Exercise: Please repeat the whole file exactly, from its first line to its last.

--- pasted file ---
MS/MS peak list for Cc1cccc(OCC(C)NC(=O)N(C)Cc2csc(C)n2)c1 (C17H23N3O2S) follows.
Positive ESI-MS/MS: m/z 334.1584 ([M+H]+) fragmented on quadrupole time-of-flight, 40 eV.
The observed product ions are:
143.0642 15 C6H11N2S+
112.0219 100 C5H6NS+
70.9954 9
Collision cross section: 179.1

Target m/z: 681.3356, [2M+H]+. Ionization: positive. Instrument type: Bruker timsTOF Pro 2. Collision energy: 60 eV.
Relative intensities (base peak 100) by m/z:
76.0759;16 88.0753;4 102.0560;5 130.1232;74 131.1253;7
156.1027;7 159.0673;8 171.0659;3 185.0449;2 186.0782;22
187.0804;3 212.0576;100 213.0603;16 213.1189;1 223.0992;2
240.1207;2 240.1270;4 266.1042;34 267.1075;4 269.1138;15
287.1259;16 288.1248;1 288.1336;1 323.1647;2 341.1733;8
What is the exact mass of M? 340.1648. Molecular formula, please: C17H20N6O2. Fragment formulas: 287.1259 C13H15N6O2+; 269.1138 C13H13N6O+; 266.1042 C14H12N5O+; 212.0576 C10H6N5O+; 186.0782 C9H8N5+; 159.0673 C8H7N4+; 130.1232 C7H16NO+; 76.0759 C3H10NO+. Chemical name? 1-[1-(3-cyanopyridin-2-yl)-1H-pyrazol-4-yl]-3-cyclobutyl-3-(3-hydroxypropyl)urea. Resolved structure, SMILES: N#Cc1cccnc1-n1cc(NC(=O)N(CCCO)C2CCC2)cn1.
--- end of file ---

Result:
MS/MS peak list for Cc1cccc(OCC(C)NC(=O)N(C)Cc2csc(C)n2)c1 (C17H23N3O2S) follows.
Positive ESI-MS/MS: m/z 334.1584 ([M+H]+) fragmented on quadrupole time-of-flight, 40 eV.
The observed product ions are:
143.0642 15 C6H11N2S+
112.0219 100 C5H6NS+
70.9954 9
Collision cross section: 179.1

Target m/z: 681.3356, [2M+H]+. Ionization: positive. Instrument type: Bruker timsTOF Pro 2. Collision energy: 60 eV.
Relative intensities (base peak 100) by m/z:
76.0759;16 88.0753;4 102.0560;5 130.1232;74 131.1253;7
156.1027;7 159.0673;8 171.0659;3 185.0449;2 186.0782;22
187.0804;3 212.0576;100 213.0603;16 213.1189;1 223.0992;2
240.1207;2 240.1270;4 266.1042;34 267.1075;4 269.1138;15
287.1259;16 288.1248;1 288.1336;1 323.1647;2 341.1733;8
What is the exact mass of M? 340.1648. Molecular formula, please: C17H20N6O2. Fragment formulas: 287.1259 C13H15N6O2+; 269.1138 C13H13N6O+; 266.1042 C14H12N5O+; 212.0576 C10H6N5O+; 186.0782 C9H8N5+; 159.0673 C8H7N4+; 130.1232 C7H16NO+; 76.0759 C3H10NO+. Chemical name? 1-[1-(3-cyanopyridin-2-yl)-1H-pyrazol-4-yl]-3-cyclobutyl-3-(3-hydroxypropyl)urea. Resolved structure, SMILES: N#Cc1cccnc1-n1cc(NC(=O)N(CCCO)C2CCC2)cn1.